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Wiyots Begin to Restore "Stone Licker" Species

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  • sal.camarillo@yahoo.com
    It s not called the Eel River for nothing. According to 1500 California Place Names, back in 1850, Confederate General Josiah Gregg traded a frying pan to a
    Message 1 of 1 , Jun 26, 2011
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      It's not called the Eel River for nothing. According to "1500 California Place Names," back in 1850, Confederate General Josiah Gregg traded a frying pan to a group of North Coast Native Americans in exchange for a large amount of Lampreys which Gregg thought to be Eels. A name was born.

      Lampreys were bountiful then. But now the species struggles with population decline along the 200-mile-long Eel River.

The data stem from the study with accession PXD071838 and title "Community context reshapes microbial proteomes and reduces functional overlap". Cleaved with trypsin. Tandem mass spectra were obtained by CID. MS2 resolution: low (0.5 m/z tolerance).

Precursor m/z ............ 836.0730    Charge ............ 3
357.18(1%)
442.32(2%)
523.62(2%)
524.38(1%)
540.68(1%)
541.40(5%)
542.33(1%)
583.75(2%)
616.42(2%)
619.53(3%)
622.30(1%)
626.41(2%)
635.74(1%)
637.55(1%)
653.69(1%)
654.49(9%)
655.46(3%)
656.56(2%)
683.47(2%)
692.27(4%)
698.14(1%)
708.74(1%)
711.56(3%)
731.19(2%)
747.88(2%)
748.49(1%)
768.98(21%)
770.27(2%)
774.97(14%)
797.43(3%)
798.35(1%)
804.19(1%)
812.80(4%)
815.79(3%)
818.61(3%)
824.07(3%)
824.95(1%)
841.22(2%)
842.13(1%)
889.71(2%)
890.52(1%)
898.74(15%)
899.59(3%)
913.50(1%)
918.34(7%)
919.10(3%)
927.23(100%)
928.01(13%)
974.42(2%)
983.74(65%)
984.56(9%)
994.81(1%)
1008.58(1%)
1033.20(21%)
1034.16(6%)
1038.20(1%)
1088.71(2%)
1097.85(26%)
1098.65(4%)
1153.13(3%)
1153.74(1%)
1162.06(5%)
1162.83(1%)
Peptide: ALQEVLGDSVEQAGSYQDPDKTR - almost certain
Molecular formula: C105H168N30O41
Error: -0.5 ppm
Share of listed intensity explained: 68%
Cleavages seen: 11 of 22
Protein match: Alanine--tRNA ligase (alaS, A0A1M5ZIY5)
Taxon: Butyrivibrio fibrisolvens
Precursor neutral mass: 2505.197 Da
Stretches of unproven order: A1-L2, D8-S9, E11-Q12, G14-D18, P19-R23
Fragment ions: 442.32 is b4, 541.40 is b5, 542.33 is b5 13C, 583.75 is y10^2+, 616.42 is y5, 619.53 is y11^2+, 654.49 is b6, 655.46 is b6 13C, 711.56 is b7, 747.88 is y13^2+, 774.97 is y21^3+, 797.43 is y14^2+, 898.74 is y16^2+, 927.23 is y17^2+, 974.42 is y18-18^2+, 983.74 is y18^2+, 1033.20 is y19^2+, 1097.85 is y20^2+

Steve Coleman, environmental director for the Wiyot Tribe, hopes a $200,000 grant from the U.S. Fish and Wildlife Service will help
      the species as the Tribe launches its Eel River Lamprey Restoration
      Project. Funding will support an assessment to identify habitat and
      biological constraints affecting Lamprey survival.

      "It's a species that hasn't been studied well," said
      Coleman of the Lamprey. "There is still not a lot known about their
      lifecycle."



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      <http://www.tworiverstribune.com/2011/06/wiyots-begin-to-restore-stone-licker-species/>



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